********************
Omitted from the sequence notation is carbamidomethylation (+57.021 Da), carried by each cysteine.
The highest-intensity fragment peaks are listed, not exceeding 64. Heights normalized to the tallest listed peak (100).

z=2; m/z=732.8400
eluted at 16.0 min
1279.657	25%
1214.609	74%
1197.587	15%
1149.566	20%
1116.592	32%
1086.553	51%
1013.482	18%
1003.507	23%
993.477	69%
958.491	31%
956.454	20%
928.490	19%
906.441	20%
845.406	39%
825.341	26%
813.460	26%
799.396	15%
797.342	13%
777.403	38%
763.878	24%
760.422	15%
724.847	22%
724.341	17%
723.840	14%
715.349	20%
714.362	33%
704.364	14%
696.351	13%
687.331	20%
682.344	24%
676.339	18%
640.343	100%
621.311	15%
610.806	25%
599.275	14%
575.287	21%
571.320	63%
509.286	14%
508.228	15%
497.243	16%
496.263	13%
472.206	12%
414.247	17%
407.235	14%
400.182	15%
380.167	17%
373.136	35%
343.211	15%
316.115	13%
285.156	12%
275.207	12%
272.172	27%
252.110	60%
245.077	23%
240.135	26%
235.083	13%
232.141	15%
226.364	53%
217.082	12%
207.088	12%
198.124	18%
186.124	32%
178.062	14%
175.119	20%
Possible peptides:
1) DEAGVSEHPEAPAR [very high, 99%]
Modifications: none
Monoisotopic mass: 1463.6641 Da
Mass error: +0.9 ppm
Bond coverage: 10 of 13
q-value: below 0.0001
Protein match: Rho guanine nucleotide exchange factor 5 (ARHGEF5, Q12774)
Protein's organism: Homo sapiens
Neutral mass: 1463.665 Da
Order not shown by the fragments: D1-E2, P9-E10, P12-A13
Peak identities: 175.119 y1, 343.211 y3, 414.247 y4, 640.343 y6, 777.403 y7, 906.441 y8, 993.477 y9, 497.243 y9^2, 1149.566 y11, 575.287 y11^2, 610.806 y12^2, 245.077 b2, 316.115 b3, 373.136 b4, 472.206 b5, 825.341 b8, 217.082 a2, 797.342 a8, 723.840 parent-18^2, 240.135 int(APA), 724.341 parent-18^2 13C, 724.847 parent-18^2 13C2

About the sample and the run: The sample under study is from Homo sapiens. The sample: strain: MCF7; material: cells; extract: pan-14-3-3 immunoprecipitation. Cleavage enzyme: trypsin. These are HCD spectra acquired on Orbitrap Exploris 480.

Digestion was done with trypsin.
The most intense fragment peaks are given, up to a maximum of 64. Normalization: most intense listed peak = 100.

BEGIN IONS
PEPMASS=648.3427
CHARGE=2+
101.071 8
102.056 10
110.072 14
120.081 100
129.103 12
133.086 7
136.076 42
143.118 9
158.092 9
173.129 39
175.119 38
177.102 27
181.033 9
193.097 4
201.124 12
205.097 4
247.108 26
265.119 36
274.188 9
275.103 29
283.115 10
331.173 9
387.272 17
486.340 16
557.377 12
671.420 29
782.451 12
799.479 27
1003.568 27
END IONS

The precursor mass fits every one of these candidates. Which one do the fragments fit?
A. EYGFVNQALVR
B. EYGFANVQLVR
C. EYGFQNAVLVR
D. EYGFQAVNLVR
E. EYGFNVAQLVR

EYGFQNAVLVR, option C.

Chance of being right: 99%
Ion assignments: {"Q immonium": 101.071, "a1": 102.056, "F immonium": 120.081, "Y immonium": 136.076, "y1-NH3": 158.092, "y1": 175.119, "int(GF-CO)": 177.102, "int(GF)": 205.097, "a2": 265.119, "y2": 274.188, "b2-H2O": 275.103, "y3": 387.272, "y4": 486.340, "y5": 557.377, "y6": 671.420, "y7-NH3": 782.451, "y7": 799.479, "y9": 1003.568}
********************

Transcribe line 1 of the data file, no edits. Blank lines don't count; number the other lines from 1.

Omitted from the sequence notation is carbamidomethylation (+57.021 Da), carried by each cysteine.